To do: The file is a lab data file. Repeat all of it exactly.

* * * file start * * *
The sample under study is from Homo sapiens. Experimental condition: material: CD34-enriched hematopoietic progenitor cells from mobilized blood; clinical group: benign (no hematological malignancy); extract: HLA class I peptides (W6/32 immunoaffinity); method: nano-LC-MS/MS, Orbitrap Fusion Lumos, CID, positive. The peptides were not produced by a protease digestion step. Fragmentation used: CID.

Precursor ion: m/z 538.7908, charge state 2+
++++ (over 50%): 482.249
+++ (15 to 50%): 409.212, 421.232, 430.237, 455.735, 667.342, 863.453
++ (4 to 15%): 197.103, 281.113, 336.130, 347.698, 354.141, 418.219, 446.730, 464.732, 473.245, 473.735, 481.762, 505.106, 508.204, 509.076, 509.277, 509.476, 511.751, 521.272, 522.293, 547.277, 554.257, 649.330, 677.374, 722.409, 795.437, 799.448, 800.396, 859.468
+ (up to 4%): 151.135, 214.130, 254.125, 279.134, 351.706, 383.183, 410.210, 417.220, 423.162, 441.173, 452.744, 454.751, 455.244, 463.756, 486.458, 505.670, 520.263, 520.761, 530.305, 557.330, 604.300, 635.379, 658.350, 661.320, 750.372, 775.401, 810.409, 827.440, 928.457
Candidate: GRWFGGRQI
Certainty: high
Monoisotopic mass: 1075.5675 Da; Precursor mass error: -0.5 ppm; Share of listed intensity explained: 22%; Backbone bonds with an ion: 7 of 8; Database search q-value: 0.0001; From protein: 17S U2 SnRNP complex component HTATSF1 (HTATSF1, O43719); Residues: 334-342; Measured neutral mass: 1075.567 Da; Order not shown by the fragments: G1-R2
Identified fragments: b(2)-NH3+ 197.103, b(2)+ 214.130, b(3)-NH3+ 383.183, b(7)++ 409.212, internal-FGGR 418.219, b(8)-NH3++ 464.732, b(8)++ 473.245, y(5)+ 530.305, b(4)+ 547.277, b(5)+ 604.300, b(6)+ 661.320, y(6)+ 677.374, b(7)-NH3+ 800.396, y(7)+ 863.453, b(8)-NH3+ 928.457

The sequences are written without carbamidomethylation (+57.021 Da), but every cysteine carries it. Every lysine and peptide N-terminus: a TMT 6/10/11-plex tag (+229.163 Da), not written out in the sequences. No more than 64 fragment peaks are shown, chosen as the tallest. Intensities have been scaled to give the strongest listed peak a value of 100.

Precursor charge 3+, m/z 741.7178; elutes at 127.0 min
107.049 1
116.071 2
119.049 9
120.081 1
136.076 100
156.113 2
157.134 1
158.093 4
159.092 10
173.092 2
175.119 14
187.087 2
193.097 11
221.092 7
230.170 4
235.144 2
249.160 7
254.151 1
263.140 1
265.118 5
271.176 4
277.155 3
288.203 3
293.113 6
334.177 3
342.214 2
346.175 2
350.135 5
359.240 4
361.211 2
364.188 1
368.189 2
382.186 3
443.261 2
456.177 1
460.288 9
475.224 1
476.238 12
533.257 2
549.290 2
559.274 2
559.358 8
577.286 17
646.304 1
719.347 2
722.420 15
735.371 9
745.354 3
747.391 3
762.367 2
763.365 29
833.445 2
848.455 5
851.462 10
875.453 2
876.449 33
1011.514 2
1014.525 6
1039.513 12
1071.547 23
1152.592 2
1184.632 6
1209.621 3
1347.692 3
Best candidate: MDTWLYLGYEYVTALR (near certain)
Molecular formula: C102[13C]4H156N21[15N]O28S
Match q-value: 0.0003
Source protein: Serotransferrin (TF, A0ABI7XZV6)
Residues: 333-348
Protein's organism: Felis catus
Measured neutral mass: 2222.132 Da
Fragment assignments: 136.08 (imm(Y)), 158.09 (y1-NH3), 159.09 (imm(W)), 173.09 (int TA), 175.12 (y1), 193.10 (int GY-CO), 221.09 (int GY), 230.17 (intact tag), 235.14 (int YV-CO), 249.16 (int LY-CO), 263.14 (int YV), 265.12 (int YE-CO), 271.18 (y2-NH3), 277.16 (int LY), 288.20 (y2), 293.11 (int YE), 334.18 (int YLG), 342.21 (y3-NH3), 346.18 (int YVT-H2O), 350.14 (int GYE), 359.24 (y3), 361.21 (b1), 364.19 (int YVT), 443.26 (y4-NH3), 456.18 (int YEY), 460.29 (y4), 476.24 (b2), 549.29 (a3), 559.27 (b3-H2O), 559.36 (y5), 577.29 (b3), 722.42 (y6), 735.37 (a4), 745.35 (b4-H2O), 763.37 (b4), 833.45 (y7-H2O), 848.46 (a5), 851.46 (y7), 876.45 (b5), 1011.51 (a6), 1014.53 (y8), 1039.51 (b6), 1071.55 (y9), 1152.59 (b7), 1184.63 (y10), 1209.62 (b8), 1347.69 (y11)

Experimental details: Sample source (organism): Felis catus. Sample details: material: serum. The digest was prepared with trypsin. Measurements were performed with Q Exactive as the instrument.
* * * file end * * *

The sample under study is from Homo sapiens. Experimental condition: material: CD34-enriched hematopoietic progenitor cells from mobilized blood; clinical group: benign (no hematological malignancy); extract: HLA class I peptides (W6/32 immunoaffinity); method: nano-LC-MS/MS, Orbitrap Fusion Lumos, CID, positive. The peptides were not produced by a protease digestion step. Fragmentation used: CID.

Precursor ion: m/z 538.7908, charge state 2+
++++ (over 50%): 482.249
+++ (15 to 50%): 409.212, 421.232, 430.237, 455.735, 667.342, 863.453
++ (4 to 15%): 197.103, 281.113, 336.130, 347.698, 354.141, 418.219, 446.730, 464.732, 473.245, 473.735, 481.762, 505.106, 508.204, 509.076, 509.277, 509.476, 511.751, 521.272, 522.293, 547.277, 554.257, 649.330, 677.374, 722.409, 795.437, 799.448, 800.396, 859.468
+ (up to 4%): 151.135, 214.130, 254.125, 279.134, 351.706, 383.183, 410.210, 417.220, 423.162, 441.173, 452.744, 454.751, 455.244, 463.756, 486.458, 505.670, 520.263, 520.761, 530.305, 557.330, 604.300, 635.379, 658.350, 661.320, 750.372, 775.401, 810.409, 827.440, 928.457
Candidate: GRWFGGRQI
Certainty: high
Monoisotopic mass: 1075.5675 Da; Precursor mass error: -0.5 ppm; Share of listed intensity explained: 22%; Backbone bonds with an ion: 7 of 8; Database search q-value: 0.0001; From protein: 17S U2 SnRNP complex component HTATSF1 (HTATSF1, O43719); Residues: 334-342; Measured neutral mass: 1075.567 Da; Order not shown by the fragments: G1-R2
Identified fragments: b(2)-NH3+ 197.103, b(2)+ 214.130, b(3)-NH3+ 383.183, b(7)++ 409.212, internal-FGGR 418.219, b(8)-NH3++ 464.732, b(8)++ 473.245, y(5)+ 530.305, b(4)+ 547.277, b(5)+ 604.300, b(6)+ 661.320, y(6)+ 677.374, b(7)-NH3+ 800.396, y(7)+ 863.453, b(8)-NH3+ 928.457

The sequences are written without carbamidomethylation (+57.021 Da), but every cysteine carries it. Every lysine and peptide N-terminus: a TMT 6/10/11-plex tag (+229.163 Da), not written out in the sequences. No more than 64 fragment peaks are shown, chosen as the tallest. Intensities have been scaled to give the strongest listed peak a value of 100.

Precursor charge 3+, m/z 741.7178; elutes at 127.0 min
107.049 1
116.071 2
119.049 9
120.081 1
136.076 100
156.113 2
157.134 1
158.093 4
159.092 10
173.092 2
175.119 14
187.087 2
193.097 11
221.092 7
230.170 4
235.144 2
249.160 7
254.151 1
263.140 1
265.118 5
271.176 4
277.155 3
288.203 3
293.113 6
334.177 3
342.214 2
346.175 2
350.135 5
359.240 4
361.211 2
364.188 1
368.189 2
382.186 3
443.261 2
456.177 1
460.288 9
475.224 1
476.238 12
533.257 2
549.290 2
559.274 2
559.358 8
577.286 17
646.304 1
719.347 2
722.420 15
735.371 9
745.354 3
747.391 3
762.367 2
763.365 29
833.445 2
848.455 5
851.462 10
875.453 2
876.449 33
1011.514 2
1014.525 6
1039.513 12
1071.547 23
1152.592 2
1184.632 6
1209.621 3
1347.692 3
Best candidate: MDTWLYLGYEYVTALR (near certain)
Molecular formula: C102[13C]4H156N21[15N]O28S
Match q-value: 0.0003
Source protein: Serotransferrin (TF, A0ABI7XZV6)
Residues: 333-348
Protein's organism: Felis catus
Measured neutral mass: 2222.132 Da
Fragment assignments: 136.08 (imm(Y)), 158.09 (y1-NH3), 159.09 (imm(W)), 173.09 (int TA), 175.12 (y1), 193.10 (int GY-CO), 221.09 (int GY), 230.17 (intact tag), 235.14 (int YV-CO), 249.16 (int LY-CO), 263.14 (int YV), 265.12 (int YE-CO), 271.18 (y2-NH3), 277.16 (int LY), 288.20 (y2), 293.11 (int YE), 334.18 (int YLG), 342.21 (y3-NH3), 346.18 (int YVT-H2O), 350.14 (int GYE), 359.24 (y3), 361.21 (b1), 364.19 (int YVT), 443.26 (y4-NH3), 456.18 (int YEY), 460.29 (y4), 476.24 (b2), 549.29 (a3), 559.27 (b3-H2O), 559.36 (y5), 577.29 (b3), 722.42 (y6), 735.37 (a4), 745.35 (b4-H2O), 763.37 (b4), 833.45 (y7-H2O), 848.46 (a5), 851.46 (y7), 876.45 (b5), 1011.51 (a6), 1014.53 (y8), 1039.51 (b6), 1071.55 (y9), 1152.59 (b7), 1184.63 (y10), 1209.62 (b8), 1347.69 (y11)

Experimental details: Sample source (organism): Felis catus. Sample details: material: serum. The digest was prepared with trypsin. Measurements were performed with Q Exactive as the instrument.